the metaphysics again that in its way The Great and Secret Show opened
a lot of metaphysical doors, as Imajica did...The genesis for Show was
always very difficult because it was the most difficult book I ever
wrote in one sense because halfway through it I realized that the
metaphysic I was attempting here was larger than the narrative I had
constructed to contain it and that the only way I could possibly write
about what I had started was to expand the narrative scale.
One of the weird things about going back to The Great and Secret Show
and reading through it again is how, unconsciously, I seem to have left
lots of hooks for myself - some of which I can't talk about because it
would really give away what I am doing next in the next book. The
very obvious one is that the Iad are coming. But there are also all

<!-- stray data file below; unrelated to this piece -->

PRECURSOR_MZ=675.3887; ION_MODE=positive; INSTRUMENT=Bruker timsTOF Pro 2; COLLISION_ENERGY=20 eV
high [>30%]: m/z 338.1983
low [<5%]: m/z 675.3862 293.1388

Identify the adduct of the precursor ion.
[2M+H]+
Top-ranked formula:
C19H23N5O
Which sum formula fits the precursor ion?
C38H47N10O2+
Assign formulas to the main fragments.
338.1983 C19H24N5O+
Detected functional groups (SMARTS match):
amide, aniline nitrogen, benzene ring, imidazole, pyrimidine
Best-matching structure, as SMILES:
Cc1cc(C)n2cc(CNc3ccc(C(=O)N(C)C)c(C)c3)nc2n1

kinds of linguistic things that I did. Things that were dropped into
the choice of names or words which seem to suggest that somewhere in
my subconscious I knew what the whole arc of the story was going to be...
"I left Show not really sure of what I had done. Never having the focus on it really. I went back to it realising it was actually pretty cool. A lot of people are going to be surprised at who survives from the first book, who you think is dead, and a few people are going to be surprised at who dies in the second, which is going to lead to a massive conclusion in the third book. The whole thing is a very interesting challenge."
Yesterday, Today and Tomorrow
By Michael Brown, Dread, No 11, September 1993
"It starts in 1848 in Oregon and begins with the founding of a town called Everville, then takes the narrative off in a fresh direction, but folds in a number of characters from the first book, a whole group that you thought were dead."